Ocean Currents

Donate Today

Ocean Currents

News, opinions, photos and facts from Ocean Conservancy

//

Postcards from Florida

Posted On May 15, 2015 by

In honor of the 5-year memorial of the BP Deepwater Horizon oil disaster, Ocean Conservancy interviewed residents about the spill, its impacts and what the Gulf means to them. Over the next 87 days—the length of the spill itself—we will be releasing “postcards from the Gulf” to share their stories. This blog is the third of a four-part series featuring some of the full-length interviews from our postcards.  Be sure to follow Ocean Conservancy on Facebook and Twitter over the next couple of months to see all of the postcards.

The headlines we often hear about the Gulf of Mexico can get you down, from oil disasters to ocean acidification and coastal pollution. But it gives me hope to see young leaders of the next generation recognize the value of sustaining a healthy Gulf. Cole Kolasa, a high school student on the Gulf Coast of Florida, is one of the young leaders of tomorrow, who I believe embodies the spirit of the next generation that will alter the course of history and begin to restore the actions of the past. This is what he has to say about his Gulf of Mexico.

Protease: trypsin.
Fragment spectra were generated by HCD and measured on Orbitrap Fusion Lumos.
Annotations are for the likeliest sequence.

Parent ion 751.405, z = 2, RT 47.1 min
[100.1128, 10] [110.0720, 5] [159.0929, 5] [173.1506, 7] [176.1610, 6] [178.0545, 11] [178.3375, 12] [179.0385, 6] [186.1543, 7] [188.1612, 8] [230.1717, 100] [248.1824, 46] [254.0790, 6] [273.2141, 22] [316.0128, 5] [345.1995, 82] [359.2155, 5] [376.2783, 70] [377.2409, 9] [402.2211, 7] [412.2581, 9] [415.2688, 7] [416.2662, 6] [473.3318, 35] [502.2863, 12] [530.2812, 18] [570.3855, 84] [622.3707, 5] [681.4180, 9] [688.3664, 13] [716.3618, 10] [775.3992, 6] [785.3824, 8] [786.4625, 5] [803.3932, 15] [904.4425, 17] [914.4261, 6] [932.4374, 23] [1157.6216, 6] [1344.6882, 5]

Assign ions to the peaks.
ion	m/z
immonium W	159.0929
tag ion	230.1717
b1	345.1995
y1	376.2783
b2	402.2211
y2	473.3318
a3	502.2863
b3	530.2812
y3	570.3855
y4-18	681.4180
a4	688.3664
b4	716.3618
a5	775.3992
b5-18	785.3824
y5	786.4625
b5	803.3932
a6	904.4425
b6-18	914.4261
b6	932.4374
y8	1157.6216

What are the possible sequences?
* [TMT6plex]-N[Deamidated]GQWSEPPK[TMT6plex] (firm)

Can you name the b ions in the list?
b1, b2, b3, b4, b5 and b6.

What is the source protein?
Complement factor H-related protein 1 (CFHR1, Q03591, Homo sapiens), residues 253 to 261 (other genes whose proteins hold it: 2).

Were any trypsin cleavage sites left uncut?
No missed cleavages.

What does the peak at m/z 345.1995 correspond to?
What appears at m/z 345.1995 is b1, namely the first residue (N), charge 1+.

Continue reading »

The Five “Rs” of Oil Spills

Posted On April 16, 2015 by

Five years ago, I didn’t know much about oil spills. I worked for an environmental nonprofit in coastal Alabama, where I could literally see natural gas rigs pumping in the distance when I stood on the beach. But I didn’t think much about what a big spill could mean for my community until the worst-case scenario showed up on my doorstep.

Now, on the eve of the five-year memorial of the BP Deepwater Horizon explosion that took the lives of 11 men and led to the largest environmental disaster in U.S. history, I know a great deal more about oil spills and the toll they can take on communities.

Here are the five most important lessons I’ve learned in the last five years.

Continue reading »

10
Comments

800,000 and Counting: The Soaring Deepwater Horizon Bird Death Count

Posted On May 22, 2014 by


According to a new study, scientists estimate that between 600,000 and 800,000 coastal seabirds died because of the BP Deepwater Horizon oil disaster, a number far greater than any previous estimate. Understanding the ripple effect of 800,000 coastal birds dying in the Gulf of Mexico is critical to the recovery of this special place. These findings come from a study to be released this summer in Marine Ecology Progress Series, which was recently reported in the New York Times.

This new estimate for bird deaths in the Gulf is unprecedented for an oil disaster. For context, the estimate of dead birds following the Exxon Valdez Oil Spill was around 300,000.

What are the ecosystem effects of 800,000 birds dying?

Continue reading »